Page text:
Google’s parent company just pulled its latest product from China.
The parent company of Google and Youtube is one of the companies that can claim to have succeeded in penetrating almost every country in the world and sometimes even countries ruled by autocrats and dictators.
But some countries are still resisting Alphabet despite many efforts.
One of these countries is China, the world’s second largest economy. Relations between the Mountain View, Calif.-based group and Beijing have been fraught with tension.
Alphabet via Google arrived in China in 2005. But the search engine came up against competition from the local giant Baidu, but also from Chinese political power.
Initially based in Beijing, its headquarters were moved to Hong Kong in 2010 to move away from central power and the censorship it demands.
Two years later, Google defied Chinese authorities by voluntarily displaying a small notification each time a word censored by the regime risked disrupting research. But the system was abandoned a few months later without much noise.
Gradually, Google has become inaccessible throughout the country anyway. The company considered that Chinese censorship was a voluntary maneuver used by Beijing to favor local players like Baidu and Tencent.
In 2018, CEO Sundar Pichai wanted reconciliation with Beijing. At the time Google was working on a version of its search engine reserved for China. This version was compatible with the local censorship policy, by restricting access to certain information sites or by filtering keywords.
This project, known as “Dragonfly”, had been strongly criticized by both Google employees and human rights groups.
Google had finally abandoned the project after fierce opposition from the company’s privacy team, according to The Intercept. The decision was a setback for Pichai, who made the censored search engine one of his priorities at the time.
In 2020, Google swore it would no longer respond directly to requests for data from Hong Hong authorities after the Chinese government imposed a national security law that gave great surveillance powers to local authorities. The Hong Kong authorities were to go through the mutual legal assistance treaty signed with the United States in the future to obtain information on users of the group’s services.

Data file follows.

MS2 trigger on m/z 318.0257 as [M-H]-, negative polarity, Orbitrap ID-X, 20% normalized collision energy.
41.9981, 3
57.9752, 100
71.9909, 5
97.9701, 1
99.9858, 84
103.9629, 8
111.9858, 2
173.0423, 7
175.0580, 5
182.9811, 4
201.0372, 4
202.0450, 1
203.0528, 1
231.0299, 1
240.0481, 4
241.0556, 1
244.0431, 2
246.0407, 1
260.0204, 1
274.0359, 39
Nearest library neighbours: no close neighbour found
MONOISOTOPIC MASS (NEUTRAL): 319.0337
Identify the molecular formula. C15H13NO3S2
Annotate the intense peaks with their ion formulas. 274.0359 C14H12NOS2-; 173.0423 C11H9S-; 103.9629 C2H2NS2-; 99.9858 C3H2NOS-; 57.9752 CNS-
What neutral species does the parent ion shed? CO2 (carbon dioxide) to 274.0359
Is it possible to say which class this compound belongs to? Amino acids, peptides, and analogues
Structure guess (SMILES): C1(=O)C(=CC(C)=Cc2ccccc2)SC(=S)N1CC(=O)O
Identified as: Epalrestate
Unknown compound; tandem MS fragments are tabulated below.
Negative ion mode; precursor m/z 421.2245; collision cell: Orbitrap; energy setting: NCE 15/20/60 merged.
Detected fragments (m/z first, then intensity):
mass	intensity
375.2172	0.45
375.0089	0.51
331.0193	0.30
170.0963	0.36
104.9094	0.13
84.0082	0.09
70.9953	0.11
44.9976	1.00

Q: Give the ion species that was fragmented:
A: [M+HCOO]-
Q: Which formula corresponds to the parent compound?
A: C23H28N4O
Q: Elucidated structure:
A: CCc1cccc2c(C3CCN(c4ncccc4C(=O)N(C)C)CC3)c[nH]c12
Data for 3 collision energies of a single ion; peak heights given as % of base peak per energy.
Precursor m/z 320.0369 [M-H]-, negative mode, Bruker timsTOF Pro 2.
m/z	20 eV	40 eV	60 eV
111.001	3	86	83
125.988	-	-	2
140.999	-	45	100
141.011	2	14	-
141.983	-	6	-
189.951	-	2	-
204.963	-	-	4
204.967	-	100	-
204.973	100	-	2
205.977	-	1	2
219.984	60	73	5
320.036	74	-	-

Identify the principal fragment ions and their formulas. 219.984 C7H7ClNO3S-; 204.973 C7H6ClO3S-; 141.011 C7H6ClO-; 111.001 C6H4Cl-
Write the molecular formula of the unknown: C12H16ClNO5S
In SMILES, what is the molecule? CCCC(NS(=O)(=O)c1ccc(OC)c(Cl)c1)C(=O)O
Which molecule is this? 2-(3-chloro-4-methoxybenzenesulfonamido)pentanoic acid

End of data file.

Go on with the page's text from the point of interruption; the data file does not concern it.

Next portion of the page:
End of Google Translate in China
In view of this tense context, it should therefore not be surprising to see that Google has just discontinued one of its latest services in the country.
Google Translate is no longer available in mainland China. Now Chinese-based users who type translate.google.cn are redirected to the Hong Kong Domain, or translate.google.com.hk, TheStreet found. This page is not accessible to users in mainland China.
“We have discontinued Google Translate in mainland China due to low usage,” a spokesperson said in an emailed statement.
Google Translate has been a hit in China so far. According to the South China Morning Post, the service received 53.5 million hits in August alone from mobile and deskstop users.
In addition, Fortune claims that Google invested in 2017 to accelerate the growth of this service in China, by launching a mobile app.
The decision to end Google Translate in China marks the failure of the tech giant’s bid to re-enter the world’s biggest internet market.
It also comes at a time when tensions are at their highest between China and Washington over tech groups and technologies such as semiconductors and artificial intelligence.